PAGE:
Discussing the deskilling of the consumer, JoAnn Jaffe and Michael Gertler* put it like this:

"Food production has traditionally been learned through apprenticeship, with children learning first-hand while their mothers cook. These skills are sentient, practical, and in some senses non-discursive forms of consciousness, with the learner acquiring a knack, or a feel, that comes with the continual engagement with the physical and sensual qualities of food. (This is exemplified in the experienced cook’s instructions to add a pinch of this or a smidgen of that, or to knead until the dough is elastic.) It requires a fine-tuning of all the senses – a good cook knows how things ought to taste, smell, look, feel, and sometimes even sound through different stages of the cooking process. She recognizes off-notes and textures. Cooking involves body knowledge, such as the movement required to whip an egg, knead biscuit dough, or skillfully cut a chicken. Putting together a meal involves juggling several tasks at once."

I didn't remember that it was Earth Day today until half way through the afternoon. Unconsciously, however, I chose an activity for Earth Day that, for me, connects me to my history, my environment, the production of farmers in my region, and my family - my future. I am using my mother's recipe to bake bread.

Happy Earth Day.

*Jaffe, J. & Gertler, M. (2006). Victual vicissitudes: Consumer deskilling and the (gendered)
transformation of food systems. Agriculture and Human Values, 23, 143–162.

Tuesday, April 19, 2011

A Democratic Food Policy

Everyone likes democracy, right? I admit there are days when I think I'd make an excellent benevolent despot -  preventative health care would be a priority and your neighbour down the street wouldn't be allowed to rattle your windows with the bass from his car speakers if I were in charge. But I'll choose democracy over corporatocracy* any day. That's one of the reasons I'm a big fan of the People's Food Policy Project.

"Things are clearly cooking in food policy, and citizens, often left out of key processes or afforded token consultation roles, are not content with last minute seats at pre-set policy tables. It is time for strong citizen and civil society involvement in the construction of a new food policy for Canada – a policy which places the well-being of the majority and the health of our planet at the centre of all decisions. It is time to reset thetable." (Resetting the Table, p. 7)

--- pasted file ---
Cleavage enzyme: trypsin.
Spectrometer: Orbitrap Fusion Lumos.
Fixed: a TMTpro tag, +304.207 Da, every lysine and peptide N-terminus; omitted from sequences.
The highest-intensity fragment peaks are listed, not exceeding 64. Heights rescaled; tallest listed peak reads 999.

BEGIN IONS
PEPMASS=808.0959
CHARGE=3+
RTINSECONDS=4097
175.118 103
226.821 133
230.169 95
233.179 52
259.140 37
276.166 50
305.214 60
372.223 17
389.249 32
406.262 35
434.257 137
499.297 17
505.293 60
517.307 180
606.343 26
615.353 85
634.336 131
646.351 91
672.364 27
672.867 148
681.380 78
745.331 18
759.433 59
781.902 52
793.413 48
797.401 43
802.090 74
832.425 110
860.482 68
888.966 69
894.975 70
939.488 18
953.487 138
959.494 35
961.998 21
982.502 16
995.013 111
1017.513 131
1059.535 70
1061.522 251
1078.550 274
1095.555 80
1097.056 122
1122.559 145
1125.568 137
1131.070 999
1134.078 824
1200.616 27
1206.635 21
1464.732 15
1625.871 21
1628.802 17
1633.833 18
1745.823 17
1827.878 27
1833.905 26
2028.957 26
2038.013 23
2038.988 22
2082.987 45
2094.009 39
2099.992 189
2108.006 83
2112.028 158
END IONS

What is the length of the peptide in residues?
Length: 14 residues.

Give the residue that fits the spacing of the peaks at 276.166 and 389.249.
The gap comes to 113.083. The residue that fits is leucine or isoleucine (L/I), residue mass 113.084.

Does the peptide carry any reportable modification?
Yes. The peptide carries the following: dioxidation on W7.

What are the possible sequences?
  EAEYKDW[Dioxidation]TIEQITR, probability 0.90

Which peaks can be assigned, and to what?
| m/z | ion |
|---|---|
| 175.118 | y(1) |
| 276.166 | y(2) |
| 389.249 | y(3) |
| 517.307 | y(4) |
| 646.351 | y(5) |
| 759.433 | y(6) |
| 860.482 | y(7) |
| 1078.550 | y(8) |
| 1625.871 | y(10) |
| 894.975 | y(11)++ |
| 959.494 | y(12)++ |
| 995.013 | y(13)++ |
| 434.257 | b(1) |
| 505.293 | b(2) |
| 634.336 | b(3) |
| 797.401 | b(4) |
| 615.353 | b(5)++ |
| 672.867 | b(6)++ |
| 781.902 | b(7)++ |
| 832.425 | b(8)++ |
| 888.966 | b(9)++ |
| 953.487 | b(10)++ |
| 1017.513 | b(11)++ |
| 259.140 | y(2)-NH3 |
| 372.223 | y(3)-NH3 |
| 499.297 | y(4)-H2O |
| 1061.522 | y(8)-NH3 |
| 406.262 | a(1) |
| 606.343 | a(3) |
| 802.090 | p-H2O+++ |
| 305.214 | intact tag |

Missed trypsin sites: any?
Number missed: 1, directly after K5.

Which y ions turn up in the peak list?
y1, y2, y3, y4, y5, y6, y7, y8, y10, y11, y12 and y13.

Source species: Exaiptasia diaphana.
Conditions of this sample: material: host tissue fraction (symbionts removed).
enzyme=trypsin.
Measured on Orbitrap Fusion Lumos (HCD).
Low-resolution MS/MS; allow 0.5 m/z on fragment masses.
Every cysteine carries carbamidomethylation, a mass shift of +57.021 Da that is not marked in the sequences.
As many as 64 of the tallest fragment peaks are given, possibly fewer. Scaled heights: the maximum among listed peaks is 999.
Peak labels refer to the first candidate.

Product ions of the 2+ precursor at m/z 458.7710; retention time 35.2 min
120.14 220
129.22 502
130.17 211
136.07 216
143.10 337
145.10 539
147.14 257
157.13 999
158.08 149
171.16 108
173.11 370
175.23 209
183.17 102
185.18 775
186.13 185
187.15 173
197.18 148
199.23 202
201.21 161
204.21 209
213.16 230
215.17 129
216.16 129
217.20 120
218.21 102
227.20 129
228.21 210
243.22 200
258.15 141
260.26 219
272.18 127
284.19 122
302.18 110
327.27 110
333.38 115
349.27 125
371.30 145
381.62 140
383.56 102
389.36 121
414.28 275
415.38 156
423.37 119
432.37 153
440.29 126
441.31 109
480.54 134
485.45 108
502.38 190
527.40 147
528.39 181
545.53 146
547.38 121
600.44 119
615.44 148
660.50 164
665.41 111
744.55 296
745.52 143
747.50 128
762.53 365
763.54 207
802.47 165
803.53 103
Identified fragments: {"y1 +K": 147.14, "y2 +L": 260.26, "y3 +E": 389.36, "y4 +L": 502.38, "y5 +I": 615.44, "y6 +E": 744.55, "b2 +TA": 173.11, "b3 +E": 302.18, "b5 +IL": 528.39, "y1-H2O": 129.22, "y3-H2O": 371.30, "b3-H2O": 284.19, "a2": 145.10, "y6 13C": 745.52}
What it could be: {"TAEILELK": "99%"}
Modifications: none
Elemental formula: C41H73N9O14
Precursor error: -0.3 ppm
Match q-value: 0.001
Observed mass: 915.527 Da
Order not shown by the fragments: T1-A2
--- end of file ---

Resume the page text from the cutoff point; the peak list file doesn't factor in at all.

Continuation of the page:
The Project just released the outcome of two years' work with over 3500 Canadians through three hundred and fifty Kitchen Table Talks, hundreds of policy submissions, dozens of tele-conferences, ongoing online discussions, three cross-Canada conferences, and support from organizations including Dietitians of Canada, Food Secure Canada, and Food Banks Canada.

"Resetting the Table: A People's Food Policy for Canada" ties together health and nutrition, food security, sustainable livelihoods for farmers and food workers, the environment, international relations, and many other aspects of our food system, comprehensively uniting them in recommendations for a food sovereign food system. However, it is also an ongoing participatory process, providing a model for collaboration, fora for discussion, support for initiatives, and connections between groups and individuals.

They also seem to be having fun. What more could you ask for?

*Corporations and global capital have undue influence and control over the food system, operating beyond the reach of government or public oversight. Rather than being recognized as a biological requirement of life, this has turned food into a volatile commodity. (Resetting the Table, p. 6)

Saturday, April 16, 2011

Gardening Interlude

There's at least four inches of snow on the ground right now, but my bedding plants are happily sunning fluorescentlighting themselves in the basement, oblivious.

The peppers are happy. They were planted a month ago.
The onions have also been growing for a month and have been trimmed once already.
The pansies - maybe not so happy, but I think they're just late bloomers.
The tomatoes are decidedly sad. Any tips for me?

Thursday, April 14, 2011


Folks, I have to do it. It's not going to be pretty, but I feel that it's time to get to the ugly heart of it all. I know that some of you will be shocked, others disgusted, and many will turn their eyes away, perhaps for good. But there is a cry arising in the land, a cry that must be answered:

    “Please – won't someone think of The Economy!”